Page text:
- The Government agrees in-principle that targeting (for marketing) should be subject to the following requirements (proposal 20.8): targeting individuals should be fair and reasonable in the circumstances, and targeting individuals based on sensitive information should be prohibited, with an exception for socially beneficial content.
- To prevent individuals from losing control of their information, the Government agrees in-principle that an individual’s consent should be required in order to trade their personal information (proposal 20.4), subject to refining the scope of what is considered to constitute ‘trading’.
- The Government agrees in-principle that individuals should have greater transparency and control over their personal information through the creation of new individual rights which would enable them to: request an explanation of what personal information is held and what is being done with it through an enhanced right to access (proposal 18.1); challenge the information handling practices of an entity and require the entity to justify how its information-handling practices comply with the Act (proposal 18.2) ; require an entity to delete (or de-identify) personal information through a right to erasure (proposal 18.3) ; request correction of online publications over which an entity has control (proposal 18.4), and require search engines to de-index certain online search results (proposal 18.5).
- The Government agrees in-principle that individuals should have more direct access to the courts to seek remedies for breaches of the Act through a direct right of action (proposal 26.1).
- the Government agrees section 13G of the Privacy Act which deals with ‘serious or repeated’ breaches of privacy should be amended to remove the word ‘repeated’ and clarify that a ‘serious’ inference can include repeated interferences with privacy (proposal 25.2). The Government agrees a new mid-tier civil penalty provision should be introduced to cover interferences with privacy which do not meet the threshold of being ‘serious’ and a new low-level civil penalty provision for specific administrative breaches of the Act and APPs should be introduced with attached infringement notice powers for the Information Commissioner with set penalties (proposal 25.1).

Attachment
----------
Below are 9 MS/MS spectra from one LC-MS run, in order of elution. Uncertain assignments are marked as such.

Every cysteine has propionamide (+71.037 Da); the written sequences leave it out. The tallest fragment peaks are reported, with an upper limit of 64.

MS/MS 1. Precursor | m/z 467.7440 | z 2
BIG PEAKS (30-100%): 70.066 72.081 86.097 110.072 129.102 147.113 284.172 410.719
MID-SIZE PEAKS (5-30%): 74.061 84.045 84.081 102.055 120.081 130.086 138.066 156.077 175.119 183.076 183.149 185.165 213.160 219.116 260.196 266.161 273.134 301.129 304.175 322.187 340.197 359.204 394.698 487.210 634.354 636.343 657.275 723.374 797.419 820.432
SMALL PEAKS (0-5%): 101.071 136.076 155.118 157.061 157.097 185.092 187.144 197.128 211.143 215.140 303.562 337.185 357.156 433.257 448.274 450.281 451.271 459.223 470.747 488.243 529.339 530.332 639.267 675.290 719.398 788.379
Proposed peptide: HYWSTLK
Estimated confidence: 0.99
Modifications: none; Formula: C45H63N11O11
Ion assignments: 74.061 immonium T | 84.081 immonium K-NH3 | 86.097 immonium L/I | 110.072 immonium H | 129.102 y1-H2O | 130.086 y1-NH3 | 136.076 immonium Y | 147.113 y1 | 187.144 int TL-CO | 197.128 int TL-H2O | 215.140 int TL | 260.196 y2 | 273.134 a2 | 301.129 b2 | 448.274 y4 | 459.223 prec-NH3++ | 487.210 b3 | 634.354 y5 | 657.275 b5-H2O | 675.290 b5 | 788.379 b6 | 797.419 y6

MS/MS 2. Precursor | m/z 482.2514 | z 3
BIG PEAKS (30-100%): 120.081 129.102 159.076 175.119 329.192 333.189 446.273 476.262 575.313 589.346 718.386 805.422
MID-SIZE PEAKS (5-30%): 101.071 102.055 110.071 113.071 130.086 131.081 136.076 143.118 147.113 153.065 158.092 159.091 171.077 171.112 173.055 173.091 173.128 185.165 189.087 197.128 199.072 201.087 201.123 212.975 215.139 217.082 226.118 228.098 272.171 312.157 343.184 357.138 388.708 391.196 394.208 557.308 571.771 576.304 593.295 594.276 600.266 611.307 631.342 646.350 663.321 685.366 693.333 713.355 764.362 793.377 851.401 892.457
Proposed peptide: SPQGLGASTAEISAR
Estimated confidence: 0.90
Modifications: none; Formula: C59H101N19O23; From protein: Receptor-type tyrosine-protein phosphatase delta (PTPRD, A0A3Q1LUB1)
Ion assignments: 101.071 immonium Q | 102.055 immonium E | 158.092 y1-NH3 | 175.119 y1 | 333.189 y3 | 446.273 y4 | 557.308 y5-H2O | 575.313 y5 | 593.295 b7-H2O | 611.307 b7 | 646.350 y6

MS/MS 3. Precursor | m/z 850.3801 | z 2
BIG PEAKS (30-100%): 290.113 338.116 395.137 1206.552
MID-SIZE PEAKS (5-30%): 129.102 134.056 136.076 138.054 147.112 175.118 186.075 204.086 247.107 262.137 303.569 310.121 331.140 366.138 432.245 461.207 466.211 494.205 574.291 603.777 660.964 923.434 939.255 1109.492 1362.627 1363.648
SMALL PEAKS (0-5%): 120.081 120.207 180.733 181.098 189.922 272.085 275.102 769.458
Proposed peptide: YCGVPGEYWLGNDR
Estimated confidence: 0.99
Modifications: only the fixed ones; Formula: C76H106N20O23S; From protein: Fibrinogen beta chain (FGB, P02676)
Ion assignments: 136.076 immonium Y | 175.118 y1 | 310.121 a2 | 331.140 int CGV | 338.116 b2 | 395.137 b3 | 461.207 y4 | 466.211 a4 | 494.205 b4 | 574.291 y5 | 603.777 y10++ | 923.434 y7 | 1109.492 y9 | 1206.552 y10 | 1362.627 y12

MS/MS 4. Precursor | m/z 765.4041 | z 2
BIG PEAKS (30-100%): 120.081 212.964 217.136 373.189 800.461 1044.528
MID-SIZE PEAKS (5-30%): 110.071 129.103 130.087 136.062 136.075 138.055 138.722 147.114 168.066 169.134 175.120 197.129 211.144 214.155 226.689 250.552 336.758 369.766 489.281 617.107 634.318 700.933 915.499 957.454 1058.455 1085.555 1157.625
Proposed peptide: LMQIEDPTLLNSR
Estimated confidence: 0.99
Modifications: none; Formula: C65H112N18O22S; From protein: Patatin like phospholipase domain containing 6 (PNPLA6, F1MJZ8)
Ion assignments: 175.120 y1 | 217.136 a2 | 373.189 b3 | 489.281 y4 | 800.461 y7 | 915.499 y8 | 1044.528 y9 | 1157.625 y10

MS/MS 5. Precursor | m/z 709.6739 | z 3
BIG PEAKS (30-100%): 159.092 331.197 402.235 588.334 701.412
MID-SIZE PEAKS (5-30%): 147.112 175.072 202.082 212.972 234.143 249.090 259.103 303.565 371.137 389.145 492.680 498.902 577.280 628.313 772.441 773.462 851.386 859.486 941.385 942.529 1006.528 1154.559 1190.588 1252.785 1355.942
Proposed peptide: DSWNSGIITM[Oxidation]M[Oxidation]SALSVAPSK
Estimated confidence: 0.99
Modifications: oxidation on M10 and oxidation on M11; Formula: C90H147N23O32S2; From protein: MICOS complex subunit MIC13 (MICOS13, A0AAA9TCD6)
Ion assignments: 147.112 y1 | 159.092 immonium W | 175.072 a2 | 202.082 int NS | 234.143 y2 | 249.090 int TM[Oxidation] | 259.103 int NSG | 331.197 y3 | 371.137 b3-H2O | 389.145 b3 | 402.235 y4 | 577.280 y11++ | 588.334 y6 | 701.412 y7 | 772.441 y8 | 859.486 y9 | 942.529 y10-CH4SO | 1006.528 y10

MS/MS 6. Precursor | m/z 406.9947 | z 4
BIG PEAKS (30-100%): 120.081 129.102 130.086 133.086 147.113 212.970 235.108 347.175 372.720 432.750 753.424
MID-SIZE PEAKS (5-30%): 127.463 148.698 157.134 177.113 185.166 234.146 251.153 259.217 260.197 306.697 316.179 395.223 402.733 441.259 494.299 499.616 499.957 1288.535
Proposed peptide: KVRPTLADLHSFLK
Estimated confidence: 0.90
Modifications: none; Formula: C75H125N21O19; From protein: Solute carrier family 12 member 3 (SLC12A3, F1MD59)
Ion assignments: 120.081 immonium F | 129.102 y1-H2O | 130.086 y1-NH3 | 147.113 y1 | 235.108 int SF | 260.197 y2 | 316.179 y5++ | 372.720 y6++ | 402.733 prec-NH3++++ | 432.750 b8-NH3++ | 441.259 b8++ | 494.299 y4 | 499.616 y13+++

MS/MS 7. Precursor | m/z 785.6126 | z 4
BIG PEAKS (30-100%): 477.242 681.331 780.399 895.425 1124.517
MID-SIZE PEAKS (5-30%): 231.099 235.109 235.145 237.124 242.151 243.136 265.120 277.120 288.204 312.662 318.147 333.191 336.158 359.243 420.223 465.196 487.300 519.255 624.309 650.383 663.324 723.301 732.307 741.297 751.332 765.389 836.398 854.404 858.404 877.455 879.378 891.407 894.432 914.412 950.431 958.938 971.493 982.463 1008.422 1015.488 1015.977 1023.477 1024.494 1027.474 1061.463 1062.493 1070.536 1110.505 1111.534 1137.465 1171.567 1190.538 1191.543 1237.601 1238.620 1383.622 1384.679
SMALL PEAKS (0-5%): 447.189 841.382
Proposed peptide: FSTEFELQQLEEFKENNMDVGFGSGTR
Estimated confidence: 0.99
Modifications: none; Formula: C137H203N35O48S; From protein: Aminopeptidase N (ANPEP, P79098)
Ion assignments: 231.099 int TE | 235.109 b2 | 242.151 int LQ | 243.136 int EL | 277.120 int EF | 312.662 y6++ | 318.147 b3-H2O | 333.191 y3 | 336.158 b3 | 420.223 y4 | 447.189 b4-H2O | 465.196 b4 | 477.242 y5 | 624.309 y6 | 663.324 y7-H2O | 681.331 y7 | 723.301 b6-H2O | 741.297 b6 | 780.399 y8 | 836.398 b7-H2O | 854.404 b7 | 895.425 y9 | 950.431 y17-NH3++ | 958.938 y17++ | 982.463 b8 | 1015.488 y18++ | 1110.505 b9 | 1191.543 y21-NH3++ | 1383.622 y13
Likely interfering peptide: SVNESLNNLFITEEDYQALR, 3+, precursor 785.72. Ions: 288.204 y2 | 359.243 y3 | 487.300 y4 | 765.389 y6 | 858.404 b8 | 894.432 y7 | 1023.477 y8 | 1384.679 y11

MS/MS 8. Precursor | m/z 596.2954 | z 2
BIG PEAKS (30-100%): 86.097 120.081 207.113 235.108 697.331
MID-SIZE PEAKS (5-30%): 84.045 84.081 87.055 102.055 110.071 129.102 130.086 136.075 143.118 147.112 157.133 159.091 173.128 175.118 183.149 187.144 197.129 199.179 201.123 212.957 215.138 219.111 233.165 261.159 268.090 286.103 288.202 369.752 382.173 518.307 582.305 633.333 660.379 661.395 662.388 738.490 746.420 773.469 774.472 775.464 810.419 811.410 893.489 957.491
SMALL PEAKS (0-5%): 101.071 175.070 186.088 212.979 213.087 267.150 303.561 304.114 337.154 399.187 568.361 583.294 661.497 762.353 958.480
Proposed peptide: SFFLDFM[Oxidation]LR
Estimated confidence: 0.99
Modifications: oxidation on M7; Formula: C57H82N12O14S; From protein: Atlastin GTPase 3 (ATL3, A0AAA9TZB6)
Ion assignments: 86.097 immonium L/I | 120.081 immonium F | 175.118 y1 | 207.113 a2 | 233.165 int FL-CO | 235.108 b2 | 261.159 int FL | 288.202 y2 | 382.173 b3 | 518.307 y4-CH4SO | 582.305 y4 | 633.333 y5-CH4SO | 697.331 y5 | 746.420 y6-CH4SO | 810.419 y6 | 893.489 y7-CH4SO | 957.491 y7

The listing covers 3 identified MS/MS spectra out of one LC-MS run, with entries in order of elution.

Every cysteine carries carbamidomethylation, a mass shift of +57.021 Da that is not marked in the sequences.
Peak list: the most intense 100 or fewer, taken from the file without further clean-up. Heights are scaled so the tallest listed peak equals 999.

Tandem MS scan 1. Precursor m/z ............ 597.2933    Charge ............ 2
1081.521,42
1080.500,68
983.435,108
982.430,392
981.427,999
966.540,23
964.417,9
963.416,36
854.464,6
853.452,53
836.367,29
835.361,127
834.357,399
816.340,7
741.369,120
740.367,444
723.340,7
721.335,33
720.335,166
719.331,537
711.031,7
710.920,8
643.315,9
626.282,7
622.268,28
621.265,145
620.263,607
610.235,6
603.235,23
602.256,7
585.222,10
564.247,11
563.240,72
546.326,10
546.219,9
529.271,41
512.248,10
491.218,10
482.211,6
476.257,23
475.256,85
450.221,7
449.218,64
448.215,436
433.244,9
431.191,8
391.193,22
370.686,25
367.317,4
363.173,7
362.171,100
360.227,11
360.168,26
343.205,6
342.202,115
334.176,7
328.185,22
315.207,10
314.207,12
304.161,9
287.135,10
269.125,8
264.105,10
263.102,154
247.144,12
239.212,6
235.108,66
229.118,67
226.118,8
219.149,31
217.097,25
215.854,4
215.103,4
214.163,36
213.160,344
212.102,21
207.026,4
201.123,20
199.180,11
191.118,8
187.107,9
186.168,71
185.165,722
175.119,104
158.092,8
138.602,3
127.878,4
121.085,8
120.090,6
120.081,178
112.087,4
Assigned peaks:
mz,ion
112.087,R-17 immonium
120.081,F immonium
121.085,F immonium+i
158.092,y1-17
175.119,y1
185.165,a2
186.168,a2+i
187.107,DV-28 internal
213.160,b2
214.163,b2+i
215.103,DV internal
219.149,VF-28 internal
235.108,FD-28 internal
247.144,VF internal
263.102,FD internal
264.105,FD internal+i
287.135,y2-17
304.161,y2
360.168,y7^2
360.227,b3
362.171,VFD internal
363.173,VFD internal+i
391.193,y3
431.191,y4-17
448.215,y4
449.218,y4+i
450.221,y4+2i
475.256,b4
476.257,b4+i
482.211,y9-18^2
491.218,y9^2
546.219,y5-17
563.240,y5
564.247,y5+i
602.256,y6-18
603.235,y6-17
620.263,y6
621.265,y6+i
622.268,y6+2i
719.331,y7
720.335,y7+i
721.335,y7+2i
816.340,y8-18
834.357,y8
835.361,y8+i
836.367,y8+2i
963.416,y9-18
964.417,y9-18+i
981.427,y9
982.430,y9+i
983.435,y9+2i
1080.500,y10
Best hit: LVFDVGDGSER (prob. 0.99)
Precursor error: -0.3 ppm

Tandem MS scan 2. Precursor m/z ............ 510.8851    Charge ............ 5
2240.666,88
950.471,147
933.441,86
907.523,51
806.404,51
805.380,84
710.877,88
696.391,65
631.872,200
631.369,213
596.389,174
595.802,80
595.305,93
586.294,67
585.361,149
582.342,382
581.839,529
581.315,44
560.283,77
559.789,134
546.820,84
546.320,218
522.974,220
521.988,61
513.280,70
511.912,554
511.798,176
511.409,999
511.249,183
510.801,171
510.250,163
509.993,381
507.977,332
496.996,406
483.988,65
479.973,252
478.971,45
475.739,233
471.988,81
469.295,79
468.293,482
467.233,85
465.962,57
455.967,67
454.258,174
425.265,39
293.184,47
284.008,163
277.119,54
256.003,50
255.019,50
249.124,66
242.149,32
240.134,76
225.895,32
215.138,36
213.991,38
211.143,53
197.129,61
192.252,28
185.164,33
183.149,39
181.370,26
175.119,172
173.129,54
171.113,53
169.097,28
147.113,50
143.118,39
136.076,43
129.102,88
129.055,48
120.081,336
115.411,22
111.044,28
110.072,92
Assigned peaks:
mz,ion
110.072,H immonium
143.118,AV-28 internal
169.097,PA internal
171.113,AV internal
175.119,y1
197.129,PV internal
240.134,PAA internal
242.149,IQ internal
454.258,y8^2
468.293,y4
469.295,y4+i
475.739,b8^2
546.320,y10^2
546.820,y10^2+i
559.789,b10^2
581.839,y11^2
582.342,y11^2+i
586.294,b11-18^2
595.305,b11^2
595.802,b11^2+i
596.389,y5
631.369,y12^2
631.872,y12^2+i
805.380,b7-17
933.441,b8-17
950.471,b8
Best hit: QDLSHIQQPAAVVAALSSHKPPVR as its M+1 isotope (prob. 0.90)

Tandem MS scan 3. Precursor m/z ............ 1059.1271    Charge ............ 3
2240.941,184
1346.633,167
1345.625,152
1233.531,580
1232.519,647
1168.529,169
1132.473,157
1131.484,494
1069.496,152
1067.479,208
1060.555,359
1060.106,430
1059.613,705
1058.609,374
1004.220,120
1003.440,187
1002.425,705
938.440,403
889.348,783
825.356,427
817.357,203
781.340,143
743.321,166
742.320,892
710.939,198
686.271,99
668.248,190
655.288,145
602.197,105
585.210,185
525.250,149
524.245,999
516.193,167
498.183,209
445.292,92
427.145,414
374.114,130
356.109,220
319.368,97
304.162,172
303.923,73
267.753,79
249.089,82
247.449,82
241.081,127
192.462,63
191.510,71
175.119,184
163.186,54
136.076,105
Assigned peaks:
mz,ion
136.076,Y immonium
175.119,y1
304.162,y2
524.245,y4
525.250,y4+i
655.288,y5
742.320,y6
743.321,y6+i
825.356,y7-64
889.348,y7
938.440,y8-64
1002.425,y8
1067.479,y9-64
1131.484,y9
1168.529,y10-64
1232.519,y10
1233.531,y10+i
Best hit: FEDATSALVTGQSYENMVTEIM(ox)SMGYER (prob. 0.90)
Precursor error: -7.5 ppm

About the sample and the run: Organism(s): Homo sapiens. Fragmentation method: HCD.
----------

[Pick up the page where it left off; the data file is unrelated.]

So, in a nutshell, if you are storing customer data in Salesforce (and that would be close to all Salesforce customers), you need to take security and privacy of data seriously.
The exemption for small business will mean all Salesforce customers need to comply with the Privacy Act.
The requirement for you to protect data, even if you bought it, following the OAIC (Office of the Australian Information Commissioner) guidelines on the reasonable steps to protect. You will also will need to verify that the data you bought was collected legally. It will be interesting to see what these reasonable steps are…
Marketers need to be very aware of the greater transparency and control over their personal information that consumers will get, including the ability to request deletion of their data, as well as the retention period of data collected or bought.
And every company will need to have a Privacy Officer…
If you are a company that has looked at becoming GDPR compliant as you are working in the EU/UK, then you are pretty much there with the proposed changes. However, technology may be required for you to be aware of breaches and the ability to understand what data was taken is key. This capability is only available with Salesforce’s Event Monitoring and you will need to keep these logs for a reasonable timeframe.
And getting an assessment of the security of your Salesforce environment will highlight any data privacy issues and technical shortcomings which would need to be addressed to be compliant with the Act.
Please let me know your thoughts below and please reach out if you have any questions on how to protect your Salesforce data.